MERCED — The brown and white pit bull came into the Merced County animal shelter skinny and unloved.
The shelter staff fed the owner-released dog and took him out for his photo to be taken. In a week, the dog gained weight and learned the routine of the shelter.
Now his time is up. The brown and white dog, who came in so thin and abused, ramped up his aggression during the week he has spent at the shelter.
He won't make it out. The big, pretty dog will be euthanized.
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There are too many friendly dogs, too many dogs who greet shelter workers and guests with happy tails and grins on their faces, too many dogs who still can't find homes to give this wary, unloved pit bull a chance.
"It's bittersweet to put animals like this down," said Kristi Caseri, animal control supervisor for the Merced County Animal Shelter. "They may not be leaving, but for most of them, it's the nicest place they've ever been."
And the new shelter, at Castle Commerce Center and built for $7.5 million, is nice. Dogs have individual cages, and cats have huge playrooms where they can interact with other cats. There are big areas for dogs to be exercised, and disease can be kept to a minimum.
Still, animals are euthanized almost every day.
Despite the efforts of local rescue groups, who get thousands of animals a year out of the shelter and into homes in faraway places such as Canada and Colorado, more and more cats and dogs are showing up at the shelter.
The older woman was nicely dressed, in a coordinated pantsuit, carrying a small pink animal carrier Friday afternoon.
She gave the carrier to the woman behind the desk at the shelter and said she was pretty sure the cat was a female.
"If I was a cat person, I'd keep her," the woman said. "But I don't like cats."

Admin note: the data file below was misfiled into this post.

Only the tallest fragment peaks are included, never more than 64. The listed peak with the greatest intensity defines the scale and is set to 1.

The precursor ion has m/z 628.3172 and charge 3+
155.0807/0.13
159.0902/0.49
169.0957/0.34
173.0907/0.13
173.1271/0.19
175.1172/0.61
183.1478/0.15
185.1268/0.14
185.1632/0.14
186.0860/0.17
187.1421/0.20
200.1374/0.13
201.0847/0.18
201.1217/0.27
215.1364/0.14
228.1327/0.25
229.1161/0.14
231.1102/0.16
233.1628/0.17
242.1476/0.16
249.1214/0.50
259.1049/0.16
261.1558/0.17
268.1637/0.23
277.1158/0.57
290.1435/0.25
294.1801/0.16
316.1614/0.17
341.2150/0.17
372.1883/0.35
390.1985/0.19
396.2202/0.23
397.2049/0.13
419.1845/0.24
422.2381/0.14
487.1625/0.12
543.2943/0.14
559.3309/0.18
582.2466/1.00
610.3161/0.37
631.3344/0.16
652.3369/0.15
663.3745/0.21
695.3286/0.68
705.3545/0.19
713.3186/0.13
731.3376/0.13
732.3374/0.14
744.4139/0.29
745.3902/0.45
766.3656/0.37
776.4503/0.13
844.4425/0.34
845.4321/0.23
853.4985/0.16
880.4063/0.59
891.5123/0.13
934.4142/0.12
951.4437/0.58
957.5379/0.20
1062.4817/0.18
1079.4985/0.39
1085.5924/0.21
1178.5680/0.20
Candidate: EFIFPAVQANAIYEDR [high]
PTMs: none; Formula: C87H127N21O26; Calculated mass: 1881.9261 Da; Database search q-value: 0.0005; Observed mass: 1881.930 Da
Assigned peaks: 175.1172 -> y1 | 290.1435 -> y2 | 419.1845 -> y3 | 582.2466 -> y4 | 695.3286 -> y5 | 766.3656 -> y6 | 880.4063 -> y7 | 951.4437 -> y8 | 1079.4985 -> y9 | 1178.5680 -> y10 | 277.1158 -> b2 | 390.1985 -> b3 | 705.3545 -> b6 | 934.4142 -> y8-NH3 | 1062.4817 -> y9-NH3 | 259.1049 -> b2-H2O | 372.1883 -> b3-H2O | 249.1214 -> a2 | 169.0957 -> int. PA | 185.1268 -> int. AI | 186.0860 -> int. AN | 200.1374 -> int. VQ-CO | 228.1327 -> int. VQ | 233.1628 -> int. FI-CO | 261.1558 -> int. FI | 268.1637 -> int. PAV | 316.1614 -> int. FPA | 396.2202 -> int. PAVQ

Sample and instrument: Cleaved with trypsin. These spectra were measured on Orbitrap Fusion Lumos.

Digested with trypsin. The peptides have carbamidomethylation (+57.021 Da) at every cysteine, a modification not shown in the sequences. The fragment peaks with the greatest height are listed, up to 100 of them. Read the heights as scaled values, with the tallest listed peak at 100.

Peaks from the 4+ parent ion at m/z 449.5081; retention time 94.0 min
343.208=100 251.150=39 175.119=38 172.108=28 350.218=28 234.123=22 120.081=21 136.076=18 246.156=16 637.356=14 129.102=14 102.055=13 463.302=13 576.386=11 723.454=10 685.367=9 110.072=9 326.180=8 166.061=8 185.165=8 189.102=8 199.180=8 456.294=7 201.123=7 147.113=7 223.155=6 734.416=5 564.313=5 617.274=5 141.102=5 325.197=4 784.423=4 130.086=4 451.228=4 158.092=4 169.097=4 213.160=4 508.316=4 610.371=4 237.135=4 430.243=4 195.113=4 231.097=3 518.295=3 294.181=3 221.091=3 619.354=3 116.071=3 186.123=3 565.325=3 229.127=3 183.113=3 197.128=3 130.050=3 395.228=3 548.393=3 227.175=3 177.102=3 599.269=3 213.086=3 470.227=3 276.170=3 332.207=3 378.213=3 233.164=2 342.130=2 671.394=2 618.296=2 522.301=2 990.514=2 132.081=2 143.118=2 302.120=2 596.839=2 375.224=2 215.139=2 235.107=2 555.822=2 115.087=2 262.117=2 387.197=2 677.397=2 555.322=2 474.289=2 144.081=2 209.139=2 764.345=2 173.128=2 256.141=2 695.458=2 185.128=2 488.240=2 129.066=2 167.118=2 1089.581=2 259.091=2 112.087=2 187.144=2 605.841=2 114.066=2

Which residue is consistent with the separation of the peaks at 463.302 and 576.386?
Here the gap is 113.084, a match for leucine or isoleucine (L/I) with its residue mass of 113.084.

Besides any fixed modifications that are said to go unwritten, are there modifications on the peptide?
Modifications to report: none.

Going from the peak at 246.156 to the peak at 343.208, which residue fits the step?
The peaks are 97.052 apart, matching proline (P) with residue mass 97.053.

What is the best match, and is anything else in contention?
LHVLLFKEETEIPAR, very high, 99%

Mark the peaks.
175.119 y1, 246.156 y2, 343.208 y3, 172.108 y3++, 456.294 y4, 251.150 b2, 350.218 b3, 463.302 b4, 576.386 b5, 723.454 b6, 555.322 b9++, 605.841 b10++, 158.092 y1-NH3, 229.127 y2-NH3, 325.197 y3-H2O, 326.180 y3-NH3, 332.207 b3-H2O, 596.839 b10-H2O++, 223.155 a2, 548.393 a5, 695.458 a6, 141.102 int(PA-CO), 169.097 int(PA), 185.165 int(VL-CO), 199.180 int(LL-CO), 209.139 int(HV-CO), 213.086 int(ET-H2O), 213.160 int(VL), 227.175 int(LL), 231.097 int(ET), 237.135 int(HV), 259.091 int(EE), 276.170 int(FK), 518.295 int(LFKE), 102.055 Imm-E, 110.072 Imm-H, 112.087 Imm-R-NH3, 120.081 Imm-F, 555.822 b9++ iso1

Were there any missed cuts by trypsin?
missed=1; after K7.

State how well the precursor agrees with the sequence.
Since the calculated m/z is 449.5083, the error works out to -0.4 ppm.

The cat, a sweet calico and white female, sat in a cage in the receiving room after the woman took her crate back to her car and drove off. The cat came readily to a finger stuck through her cage bars, and she rubbed against the hand that petted her.
"It's nice to see a friendly one," said Caseri, who was checking on another drop-off, a female chocolate Labrador retriever cross. "Hopefully we'll get her out of here."
Since the new shelter opened in March, about 200 to 400 more animals a month than usual are coming in, Caseri said.
Many of those cats, and especially dogs, go to rescue groups, but too many are left at the end of the day, when the rescue vans drive away.
"What gets left behind is a lot of pit bulls, a lot of Chihuahuas, a lot of German shepherds, and cats. Lots of cats," Caseri said.
Staff at the shelter, and at the county, believe the numbers of animals being abandoned has gone up because of the new shelter.
"People think we're a no-kill shelter, that we'll find their animal a home," Caseri said. "That doesn't always happen."
Rick Blackwell, animal services manager for the shelter, keeps sobering statistics as part of his job.
In July, 411 more animals ended up at the shelter than in July 2008, Blackwell said. And those numbers aren't unusual. "In July of this year, we put down 647 animals," he said.
It's hard on staff to euthanize the unwanted pets, Caseri said. "Staff does get attached to some of the dogs or cats, and try to give them more time."
But some animals — the aggressive ones, the sick ones — will not get out, no matter who is on their side.
"It all comes down to spaying and neutering," Caseri said. "When pets are not spayed or neutered, the results end up here."
One of the county's unwanted animals was found by shelter staff early Friday morning. Someone had left Oreo, a black and white beagle cross dog with his name tag still attached to his collar, tied up in front of the shelter. Oreo had chewed through the leash and was running around the building in the cold.
Caseri tried to lure the little dog to her, but the scared, shivering dog was having none of it. So Caseri sat down on the cold cement and outwaited the dog. "He was so cold, he was shivering," she said. "Finally he got close enough to me that he realized I wasn't going to hurt him."
The little slick-haired dog pressed up against Caseri's leg, growling and shivering, until she was able to pet him. By Friday afternoon, Caseri was Oreo's buddy.
"He knows I'm OK," she said as she walked the little dog back to his kennel. "He'll get out of here, he's cute and has a good personality."
In a kennel just yards from the personable little beagle was the brown and white pit bull, lying on a blanket, staring at the door of the shelter. The sight of a person brought the dog quietly to his feet, and he was lunging at his cage door by the time the person got close.
"It's too bad," Caseri said, watching the dog. "He wants to hurt me. I bet he wasn't born like that."